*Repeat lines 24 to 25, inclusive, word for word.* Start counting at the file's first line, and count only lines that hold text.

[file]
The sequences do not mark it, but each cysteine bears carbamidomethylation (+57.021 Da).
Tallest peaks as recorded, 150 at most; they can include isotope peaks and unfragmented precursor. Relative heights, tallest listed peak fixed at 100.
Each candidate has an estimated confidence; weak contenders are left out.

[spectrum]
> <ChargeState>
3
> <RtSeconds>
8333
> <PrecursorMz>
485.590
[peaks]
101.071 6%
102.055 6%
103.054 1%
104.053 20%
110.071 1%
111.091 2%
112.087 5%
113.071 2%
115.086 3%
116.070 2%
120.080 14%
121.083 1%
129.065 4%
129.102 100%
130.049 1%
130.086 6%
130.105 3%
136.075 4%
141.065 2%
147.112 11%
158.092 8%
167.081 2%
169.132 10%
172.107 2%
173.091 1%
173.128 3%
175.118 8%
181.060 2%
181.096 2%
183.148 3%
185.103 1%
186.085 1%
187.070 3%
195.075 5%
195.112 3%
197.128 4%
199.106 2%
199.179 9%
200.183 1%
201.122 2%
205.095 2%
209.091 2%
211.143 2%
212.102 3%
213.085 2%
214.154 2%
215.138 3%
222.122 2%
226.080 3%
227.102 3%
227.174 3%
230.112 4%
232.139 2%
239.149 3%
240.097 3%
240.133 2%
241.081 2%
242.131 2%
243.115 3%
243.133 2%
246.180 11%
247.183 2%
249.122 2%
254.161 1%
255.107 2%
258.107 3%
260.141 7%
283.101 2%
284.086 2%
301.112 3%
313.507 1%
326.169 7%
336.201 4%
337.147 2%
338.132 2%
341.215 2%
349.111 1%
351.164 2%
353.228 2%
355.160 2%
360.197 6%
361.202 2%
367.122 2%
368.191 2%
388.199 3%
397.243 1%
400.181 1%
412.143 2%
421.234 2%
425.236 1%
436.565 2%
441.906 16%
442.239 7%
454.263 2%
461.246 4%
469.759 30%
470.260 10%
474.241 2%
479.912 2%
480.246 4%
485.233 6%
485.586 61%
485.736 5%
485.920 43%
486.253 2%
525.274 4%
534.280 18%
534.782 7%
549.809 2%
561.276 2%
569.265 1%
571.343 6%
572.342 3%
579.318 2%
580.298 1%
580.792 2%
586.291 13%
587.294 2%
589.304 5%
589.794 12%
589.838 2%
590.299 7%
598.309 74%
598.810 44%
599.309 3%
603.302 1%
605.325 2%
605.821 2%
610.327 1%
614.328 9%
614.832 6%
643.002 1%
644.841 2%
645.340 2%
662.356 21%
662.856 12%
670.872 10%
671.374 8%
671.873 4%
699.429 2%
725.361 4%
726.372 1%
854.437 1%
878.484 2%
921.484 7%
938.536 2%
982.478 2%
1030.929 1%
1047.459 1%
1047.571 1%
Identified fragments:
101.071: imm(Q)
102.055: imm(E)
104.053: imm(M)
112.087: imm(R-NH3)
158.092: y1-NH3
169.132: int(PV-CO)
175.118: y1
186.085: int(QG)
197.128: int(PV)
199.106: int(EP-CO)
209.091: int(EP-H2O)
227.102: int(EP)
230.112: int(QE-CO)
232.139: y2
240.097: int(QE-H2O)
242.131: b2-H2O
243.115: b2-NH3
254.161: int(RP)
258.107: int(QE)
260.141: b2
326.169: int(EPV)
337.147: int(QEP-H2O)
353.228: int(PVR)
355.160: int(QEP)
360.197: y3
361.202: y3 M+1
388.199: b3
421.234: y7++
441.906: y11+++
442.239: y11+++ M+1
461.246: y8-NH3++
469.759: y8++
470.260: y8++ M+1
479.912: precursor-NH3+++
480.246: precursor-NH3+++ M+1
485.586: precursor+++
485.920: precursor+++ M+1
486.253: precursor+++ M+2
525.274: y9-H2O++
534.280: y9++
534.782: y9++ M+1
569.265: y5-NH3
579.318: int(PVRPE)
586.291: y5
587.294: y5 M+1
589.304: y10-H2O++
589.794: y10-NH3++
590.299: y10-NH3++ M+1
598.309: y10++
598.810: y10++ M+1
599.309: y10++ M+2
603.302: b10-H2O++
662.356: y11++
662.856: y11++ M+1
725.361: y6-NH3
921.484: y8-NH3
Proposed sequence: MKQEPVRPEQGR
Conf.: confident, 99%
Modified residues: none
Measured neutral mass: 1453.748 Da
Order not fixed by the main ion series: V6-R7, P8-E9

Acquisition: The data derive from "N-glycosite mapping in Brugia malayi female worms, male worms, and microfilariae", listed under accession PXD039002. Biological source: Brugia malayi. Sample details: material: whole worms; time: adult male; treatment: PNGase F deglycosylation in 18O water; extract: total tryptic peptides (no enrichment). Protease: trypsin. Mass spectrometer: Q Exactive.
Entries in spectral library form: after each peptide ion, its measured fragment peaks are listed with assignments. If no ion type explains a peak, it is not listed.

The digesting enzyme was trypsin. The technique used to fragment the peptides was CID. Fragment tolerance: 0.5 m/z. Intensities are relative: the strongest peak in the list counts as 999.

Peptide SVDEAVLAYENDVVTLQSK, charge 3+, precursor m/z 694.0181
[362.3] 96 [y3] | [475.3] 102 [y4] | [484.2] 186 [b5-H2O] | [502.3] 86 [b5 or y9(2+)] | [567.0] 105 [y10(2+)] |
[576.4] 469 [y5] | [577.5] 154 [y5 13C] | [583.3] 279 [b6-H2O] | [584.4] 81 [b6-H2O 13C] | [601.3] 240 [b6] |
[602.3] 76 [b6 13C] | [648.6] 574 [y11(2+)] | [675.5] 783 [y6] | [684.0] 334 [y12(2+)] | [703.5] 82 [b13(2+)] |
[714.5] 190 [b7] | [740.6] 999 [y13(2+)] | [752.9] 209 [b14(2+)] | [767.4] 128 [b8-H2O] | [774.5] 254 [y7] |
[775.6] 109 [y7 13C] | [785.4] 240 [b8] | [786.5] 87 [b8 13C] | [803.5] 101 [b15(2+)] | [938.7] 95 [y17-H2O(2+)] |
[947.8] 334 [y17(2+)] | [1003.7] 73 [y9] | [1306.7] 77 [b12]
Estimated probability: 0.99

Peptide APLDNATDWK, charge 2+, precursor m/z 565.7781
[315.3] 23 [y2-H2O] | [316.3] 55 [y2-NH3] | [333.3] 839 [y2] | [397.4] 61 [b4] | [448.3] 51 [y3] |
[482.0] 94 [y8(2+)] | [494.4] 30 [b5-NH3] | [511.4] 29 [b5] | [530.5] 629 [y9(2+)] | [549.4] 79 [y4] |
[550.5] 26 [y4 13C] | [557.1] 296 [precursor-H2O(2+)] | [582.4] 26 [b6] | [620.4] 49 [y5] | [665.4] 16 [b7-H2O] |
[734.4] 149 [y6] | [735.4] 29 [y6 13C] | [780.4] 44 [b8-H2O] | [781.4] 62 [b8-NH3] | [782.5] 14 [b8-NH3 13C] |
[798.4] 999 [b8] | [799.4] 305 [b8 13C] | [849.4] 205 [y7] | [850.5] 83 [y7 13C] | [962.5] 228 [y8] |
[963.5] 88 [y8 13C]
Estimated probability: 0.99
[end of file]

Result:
129.065 4%
129.102 100%